|“||You failed me at the moment I needed you most. Never again will I look upon your face. This I swear: From this day forth, let all who bear the name Atreides spit on the name of Harkonnen!||”|
The Legends of Dune prequel trilogy by Brian Herbert and Kevin J. Anderson explores the origins of House Harkonnen, and later their feud with the Atreides. As the series begins, brave Xavier Harkonnen is just and honorable, and becomes close friends with Vorian Atreides. Ultimately he destroys his own family's reputation by killing the evil and corrupt—but perceived as a holy martyr by the masses—Grand Patriarch Iblis Ginjo. Ginjo's own political machine paints Xavier as a traitor, and the surname Harkonnen is abandoned by his immediate descendants. When Vorian tells Xavier's grandson (the first Abulurd Harkonnen) the truth, he takes his grandfather's name with pride. However, the close relationship between Abulurd and Vorian comes to an end at the Battle of Corrin, the battle that ends the Butlerian Jihad and founds the Imperium. Abulurd refuses a direct order from his commander, Vorian, to kill a multitude of humans enslaved by the thinking machines. Though he had only wanted to save innocent people, Abulurd is demonized by Vorian and labeled a coward and a traitor. Abulurd's own brother Faykan Corrino exiles him from the League Worlds to the frosty planet of Lankiveil, where his descendants learn to believe they had been unjustly vilified by the Atreides family despite their noble deeds. House Harkonnen ultimately works its way back into the graces of the Imperium.
The Prelude to Dune series, also by Brian Herbert and Anderson, explores the decades immediately prior to the events in Dune. This series establishes Vladimir's father Dmitri Harkonnen as a benevolent man who leaves House Atreides in peace. It is during Dmitri's reign that House Harkonnen grows in status and is rewarded with the governorship of Arrakis by Shaddam's father, Padishah Emperor Elrood Corrino IX. According to Prelude to Dune, Dmitri's first wife Victoria bore Vladimir; the marriage had ended with a bitter divorce. Dmitri had two sons with his subsequent wife Daphne; Marotin, an intellectually disabled son who had died at age 28 of natural causes, and Abulurd, eventually Dmitri's favorite child. A peace-loving man and the polar opposite of his older brother Vladimir, Abulurd is happy to relinquish the Harkonnen name, adopt his wife's surname "Rabban," and retire to Lankiveil to distance himself from the self-serving, underhanded, and violent actions of both his brother and of his own son, Glossu. Abulurd is later enraged when Glossu goes on a whale-hunting rampage, driving the Bjondax whales away from the area indefinitely and crippling the whale fur industry disastrously. When Abulurd later discovers one of his brother's illegal spice hoards on Lankiveil, he distributes it to his people; Glossu returns and strangles his father to death.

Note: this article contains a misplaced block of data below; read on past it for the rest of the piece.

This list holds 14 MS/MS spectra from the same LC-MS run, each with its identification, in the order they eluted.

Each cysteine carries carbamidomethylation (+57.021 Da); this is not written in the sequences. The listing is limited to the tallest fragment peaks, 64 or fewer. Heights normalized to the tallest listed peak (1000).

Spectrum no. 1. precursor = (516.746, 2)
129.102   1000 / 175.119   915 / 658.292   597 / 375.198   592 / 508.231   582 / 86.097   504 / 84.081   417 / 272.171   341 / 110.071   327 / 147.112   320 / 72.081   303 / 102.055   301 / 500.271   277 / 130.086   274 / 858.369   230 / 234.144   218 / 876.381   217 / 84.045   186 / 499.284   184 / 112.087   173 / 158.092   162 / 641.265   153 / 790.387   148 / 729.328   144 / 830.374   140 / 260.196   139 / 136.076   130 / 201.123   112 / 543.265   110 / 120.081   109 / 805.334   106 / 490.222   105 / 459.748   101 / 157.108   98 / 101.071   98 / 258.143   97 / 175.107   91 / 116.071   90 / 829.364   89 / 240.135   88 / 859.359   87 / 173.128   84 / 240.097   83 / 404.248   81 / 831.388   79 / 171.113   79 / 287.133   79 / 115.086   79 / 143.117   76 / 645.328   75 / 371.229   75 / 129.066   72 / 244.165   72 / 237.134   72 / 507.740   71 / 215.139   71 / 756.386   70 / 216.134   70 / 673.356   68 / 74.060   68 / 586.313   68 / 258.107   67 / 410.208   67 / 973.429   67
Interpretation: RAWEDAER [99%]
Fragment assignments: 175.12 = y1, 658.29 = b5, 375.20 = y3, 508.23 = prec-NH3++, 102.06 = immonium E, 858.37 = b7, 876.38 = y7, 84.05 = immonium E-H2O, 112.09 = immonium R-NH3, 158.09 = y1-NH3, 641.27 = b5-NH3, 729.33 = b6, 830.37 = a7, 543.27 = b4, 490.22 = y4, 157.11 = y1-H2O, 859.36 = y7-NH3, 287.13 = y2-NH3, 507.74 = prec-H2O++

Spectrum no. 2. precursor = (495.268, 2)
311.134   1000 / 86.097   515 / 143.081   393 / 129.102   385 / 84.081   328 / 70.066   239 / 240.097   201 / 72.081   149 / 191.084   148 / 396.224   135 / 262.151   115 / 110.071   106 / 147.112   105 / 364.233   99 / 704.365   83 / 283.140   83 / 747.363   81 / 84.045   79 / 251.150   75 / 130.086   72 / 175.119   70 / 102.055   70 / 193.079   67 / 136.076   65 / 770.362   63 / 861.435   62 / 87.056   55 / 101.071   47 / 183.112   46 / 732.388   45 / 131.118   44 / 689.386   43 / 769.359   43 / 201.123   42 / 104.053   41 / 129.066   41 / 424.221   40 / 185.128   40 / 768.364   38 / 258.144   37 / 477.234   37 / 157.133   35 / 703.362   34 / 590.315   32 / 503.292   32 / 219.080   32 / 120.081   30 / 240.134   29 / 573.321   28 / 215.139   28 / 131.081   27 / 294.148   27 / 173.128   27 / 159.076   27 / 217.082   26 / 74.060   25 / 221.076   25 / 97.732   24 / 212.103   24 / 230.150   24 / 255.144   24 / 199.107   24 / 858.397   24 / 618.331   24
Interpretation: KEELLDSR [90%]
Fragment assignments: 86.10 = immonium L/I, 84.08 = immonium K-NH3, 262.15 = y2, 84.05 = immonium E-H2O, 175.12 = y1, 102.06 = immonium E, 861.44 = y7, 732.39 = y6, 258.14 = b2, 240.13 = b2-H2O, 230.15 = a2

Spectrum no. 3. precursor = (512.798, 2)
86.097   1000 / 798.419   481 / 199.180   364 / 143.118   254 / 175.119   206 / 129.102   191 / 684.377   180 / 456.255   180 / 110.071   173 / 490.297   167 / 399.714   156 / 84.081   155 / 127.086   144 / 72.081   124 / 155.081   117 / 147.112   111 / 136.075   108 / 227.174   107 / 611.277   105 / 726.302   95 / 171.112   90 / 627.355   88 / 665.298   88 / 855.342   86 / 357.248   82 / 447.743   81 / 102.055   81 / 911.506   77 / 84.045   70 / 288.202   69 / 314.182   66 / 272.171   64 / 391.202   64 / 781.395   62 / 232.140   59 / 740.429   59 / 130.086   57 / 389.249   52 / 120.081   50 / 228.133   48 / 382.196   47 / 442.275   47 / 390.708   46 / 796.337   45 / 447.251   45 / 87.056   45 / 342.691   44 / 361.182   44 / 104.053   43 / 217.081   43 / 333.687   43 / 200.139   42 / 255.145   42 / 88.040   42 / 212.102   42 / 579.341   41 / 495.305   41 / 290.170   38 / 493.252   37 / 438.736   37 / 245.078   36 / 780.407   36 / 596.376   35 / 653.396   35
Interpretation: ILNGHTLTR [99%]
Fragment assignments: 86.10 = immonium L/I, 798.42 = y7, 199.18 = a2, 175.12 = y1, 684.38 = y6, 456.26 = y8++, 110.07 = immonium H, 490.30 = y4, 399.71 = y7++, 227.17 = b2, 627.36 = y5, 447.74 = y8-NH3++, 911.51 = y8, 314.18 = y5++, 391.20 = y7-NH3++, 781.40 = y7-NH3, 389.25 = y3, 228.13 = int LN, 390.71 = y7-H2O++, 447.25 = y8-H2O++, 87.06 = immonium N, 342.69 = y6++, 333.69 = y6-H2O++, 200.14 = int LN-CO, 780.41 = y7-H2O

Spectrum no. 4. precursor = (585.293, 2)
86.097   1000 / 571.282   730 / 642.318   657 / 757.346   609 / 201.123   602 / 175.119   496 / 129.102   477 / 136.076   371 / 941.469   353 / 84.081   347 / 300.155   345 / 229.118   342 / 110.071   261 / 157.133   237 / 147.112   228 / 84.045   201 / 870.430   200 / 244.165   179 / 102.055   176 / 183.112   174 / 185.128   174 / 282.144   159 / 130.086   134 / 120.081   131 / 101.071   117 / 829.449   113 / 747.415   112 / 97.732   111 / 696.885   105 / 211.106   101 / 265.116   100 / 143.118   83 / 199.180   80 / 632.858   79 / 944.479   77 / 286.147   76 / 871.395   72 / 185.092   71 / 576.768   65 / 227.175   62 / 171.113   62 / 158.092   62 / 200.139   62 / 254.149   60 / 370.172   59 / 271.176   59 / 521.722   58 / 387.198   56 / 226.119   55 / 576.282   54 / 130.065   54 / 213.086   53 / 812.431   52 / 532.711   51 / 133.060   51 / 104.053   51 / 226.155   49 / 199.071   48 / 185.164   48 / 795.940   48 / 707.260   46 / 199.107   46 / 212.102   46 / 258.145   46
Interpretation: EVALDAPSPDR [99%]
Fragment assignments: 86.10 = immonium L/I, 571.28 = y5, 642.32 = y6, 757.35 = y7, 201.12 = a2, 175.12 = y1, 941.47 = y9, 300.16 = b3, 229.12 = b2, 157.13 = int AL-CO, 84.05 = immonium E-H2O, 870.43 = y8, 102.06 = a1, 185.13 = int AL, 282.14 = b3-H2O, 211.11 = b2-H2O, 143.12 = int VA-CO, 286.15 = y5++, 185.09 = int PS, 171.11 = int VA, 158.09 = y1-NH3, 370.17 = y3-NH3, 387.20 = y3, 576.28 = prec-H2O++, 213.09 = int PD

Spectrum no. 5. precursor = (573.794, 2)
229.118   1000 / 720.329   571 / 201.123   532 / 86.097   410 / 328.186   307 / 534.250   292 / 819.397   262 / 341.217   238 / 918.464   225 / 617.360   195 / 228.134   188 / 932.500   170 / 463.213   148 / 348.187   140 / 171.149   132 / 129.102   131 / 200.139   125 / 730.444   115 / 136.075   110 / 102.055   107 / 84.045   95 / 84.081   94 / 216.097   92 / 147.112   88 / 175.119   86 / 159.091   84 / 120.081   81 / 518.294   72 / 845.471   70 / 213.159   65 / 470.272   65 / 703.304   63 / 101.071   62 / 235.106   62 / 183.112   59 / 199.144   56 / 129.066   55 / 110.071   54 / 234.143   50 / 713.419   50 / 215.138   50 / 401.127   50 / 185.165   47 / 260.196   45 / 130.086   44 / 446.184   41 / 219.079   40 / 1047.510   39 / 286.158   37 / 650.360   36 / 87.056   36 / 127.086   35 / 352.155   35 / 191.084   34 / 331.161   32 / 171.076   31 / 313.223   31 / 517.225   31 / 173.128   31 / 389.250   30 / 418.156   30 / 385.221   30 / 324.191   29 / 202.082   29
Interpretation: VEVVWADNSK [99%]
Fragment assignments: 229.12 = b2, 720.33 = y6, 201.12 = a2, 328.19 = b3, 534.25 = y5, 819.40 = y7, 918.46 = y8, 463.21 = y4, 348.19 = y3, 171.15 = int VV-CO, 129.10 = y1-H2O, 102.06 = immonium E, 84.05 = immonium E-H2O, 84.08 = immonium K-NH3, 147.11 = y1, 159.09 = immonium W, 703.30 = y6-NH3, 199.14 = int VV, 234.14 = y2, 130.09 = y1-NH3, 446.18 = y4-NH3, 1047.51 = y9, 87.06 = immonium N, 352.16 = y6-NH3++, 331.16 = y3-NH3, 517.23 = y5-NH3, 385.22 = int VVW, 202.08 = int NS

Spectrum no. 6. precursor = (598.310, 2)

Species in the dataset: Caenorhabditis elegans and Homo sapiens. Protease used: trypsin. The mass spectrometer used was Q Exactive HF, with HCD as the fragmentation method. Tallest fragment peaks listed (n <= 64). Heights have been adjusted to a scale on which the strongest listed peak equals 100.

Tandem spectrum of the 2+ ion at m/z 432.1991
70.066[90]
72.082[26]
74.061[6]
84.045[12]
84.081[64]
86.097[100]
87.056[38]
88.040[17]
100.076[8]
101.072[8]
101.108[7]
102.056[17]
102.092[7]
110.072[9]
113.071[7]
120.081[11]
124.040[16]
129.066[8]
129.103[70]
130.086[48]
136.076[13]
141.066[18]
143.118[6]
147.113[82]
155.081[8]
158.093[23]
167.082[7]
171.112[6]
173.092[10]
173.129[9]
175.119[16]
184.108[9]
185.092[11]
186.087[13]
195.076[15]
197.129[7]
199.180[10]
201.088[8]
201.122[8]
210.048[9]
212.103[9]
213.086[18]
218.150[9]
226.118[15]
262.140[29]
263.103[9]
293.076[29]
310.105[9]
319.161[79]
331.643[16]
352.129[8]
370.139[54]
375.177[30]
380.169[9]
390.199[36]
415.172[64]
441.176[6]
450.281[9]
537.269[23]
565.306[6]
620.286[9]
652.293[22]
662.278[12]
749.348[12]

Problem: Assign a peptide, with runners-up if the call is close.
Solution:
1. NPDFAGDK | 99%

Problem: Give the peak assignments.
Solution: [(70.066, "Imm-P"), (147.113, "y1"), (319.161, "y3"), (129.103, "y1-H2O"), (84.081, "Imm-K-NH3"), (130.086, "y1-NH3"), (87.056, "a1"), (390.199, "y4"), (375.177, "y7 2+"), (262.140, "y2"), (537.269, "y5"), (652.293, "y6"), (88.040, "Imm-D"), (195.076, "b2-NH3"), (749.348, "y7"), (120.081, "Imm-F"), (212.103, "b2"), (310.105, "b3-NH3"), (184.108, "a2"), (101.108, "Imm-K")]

Harkonnen family tree
The following family tree assembles information from Frank Herbert's original novels as well as the prequel series Legends of Dune and Prelude to Dune. (Note: Xavier was engaged to Serena Butler at the time she was captured and enslaved on Earth by the Thinking Machines. From evidence at the attack site, her family and Xavier thought she had died. After a year, he legally married Octa Butler, Serena's younger sister. Serena not only survived; she gave birth to Xavier's child, Manion, who had been conceived at their engagement party. It was the death of Manion at the hands of the machine Erasmus and the resulting actions by Serena Butler that started the Jihad. She escaped Earth with Vorian Atreides and Iblis Ginjo and returned to Salusa Secundus only to find Xavier, her fiancé, had married Octa.)